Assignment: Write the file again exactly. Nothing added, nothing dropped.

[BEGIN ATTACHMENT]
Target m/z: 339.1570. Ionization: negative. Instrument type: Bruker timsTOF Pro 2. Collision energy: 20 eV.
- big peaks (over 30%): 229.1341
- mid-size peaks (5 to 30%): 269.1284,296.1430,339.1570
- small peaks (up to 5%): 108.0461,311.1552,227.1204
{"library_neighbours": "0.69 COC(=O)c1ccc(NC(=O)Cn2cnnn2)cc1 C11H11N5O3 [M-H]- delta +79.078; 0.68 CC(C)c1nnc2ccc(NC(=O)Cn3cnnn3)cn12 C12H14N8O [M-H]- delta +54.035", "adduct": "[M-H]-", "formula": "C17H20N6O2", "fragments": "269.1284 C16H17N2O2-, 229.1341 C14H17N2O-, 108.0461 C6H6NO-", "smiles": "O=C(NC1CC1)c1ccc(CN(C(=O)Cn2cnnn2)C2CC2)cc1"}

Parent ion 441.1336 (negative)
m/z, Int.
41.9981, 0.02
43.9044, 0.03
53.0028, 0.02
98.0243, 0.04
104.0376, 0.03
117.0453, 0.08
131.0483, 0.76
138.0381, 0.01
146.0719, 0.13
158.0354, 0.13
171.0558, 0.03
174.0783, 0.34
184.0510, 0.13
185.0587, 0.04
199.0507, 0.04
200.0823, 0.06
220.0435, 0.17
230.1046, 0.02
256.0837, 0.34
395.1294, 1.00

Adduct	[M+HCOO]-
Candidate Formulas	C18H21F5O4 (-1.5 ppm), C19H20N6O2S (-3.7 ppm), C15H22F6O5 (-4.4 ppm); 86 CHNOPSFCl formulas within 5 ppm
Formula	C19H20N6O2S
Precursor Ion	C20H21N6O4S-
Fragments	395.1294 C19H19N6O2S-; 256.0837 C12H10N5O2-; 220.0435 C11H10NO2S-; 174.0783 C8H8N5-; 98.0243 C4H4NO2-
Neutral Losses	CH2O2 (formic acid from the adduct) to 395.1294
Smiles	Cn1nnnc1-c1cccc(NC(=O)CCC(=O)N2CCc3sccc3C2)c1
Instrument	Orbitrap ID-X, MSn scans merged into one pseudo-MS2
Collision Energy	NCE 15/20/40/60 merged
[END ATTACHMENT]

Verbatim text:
Target m/z: 339.1570. Ionization: negative. Instrument type: Bruker timsTOF Pro 2. Collision energy: 20 eV.
- big peaks (over 30%): 229.1341
- mid-size peaks (5 to 30%): 269.1284,296.1430,339.1570
- small peaks (up to 5%): 108.0461,311.1552,227.1204
{"library_neighbours": "0.69 COC(=O)c1ccc(NC(=O)Cn2cnnn2)cc1 C11H11N5O3 [M-H]- delta +79.078; 0.68 CC(C)c1nnc2ccc(NC(=O)Cn3cnnn3)cn12 C12H14N8O [M-H]- delta +54.035", "adduct": "[M-H]-", "formula": "C17H20N6O2", "fragments": "269.1284 C16H17N2O2-, 229.1341 C14H17N2O-, 108.0461 C6H6NO-", "smiles": "O=C(NC1CC1)c1ccc(CN(C(=O)Cn2cnnn2)C2CC2)cc1"}

Parent ion 441.1336 (negative)
m/z, Int.
41.9981, 0.02
43.9044, 0.03
53.0028, 0.02
98.0243, 0.04
104.0376, 0.03
117.0453, 0.08
131.0483, 0.76
138.0381, 0.01
146.0719, 0.13
158.0354, 0.13
171.0558, 0.03
174.0783, 0.34
184.0510, 0.13
185.0587, 0.04
199.0507, 0.04
200.0823, 0.06
220.0435, 0.17
230.1046, 0.02
256.0837, 0.34
395.1294, 1.00

Adduct	[M+HCOO]-
Candidate Formulas	C18H21F5O4 (-1.5 ppm), C19H20N6O2S (-3.7 ppm), C15H22F6O5 (-4.4 ppm); 86 CHNOPSFCl formulas within 5 ppm
Formula	C19H20N6O2S
Precursor Ion	C20H21N6O4S-
Fragments	395.1294 C19H19N6O2S-; 256.0837 C12H10N5O2-; 220.0435 C11H10NO2S-; 174.0783 C8H8N5-; 98.0243 C4H4NO2-
Neutral Losses	CH2O2 (formic acid from the adduct) to 395.1294
Smiles	Cn1nnnc1-c1cccc(NC(=O)CCC(=O)N2CCc3sccc3C2)c1
Instrument	Orbitrap ID-X, MSn scans merged into one pseudo-MS2
Collision Energy	NCE 15/20/40/60 merged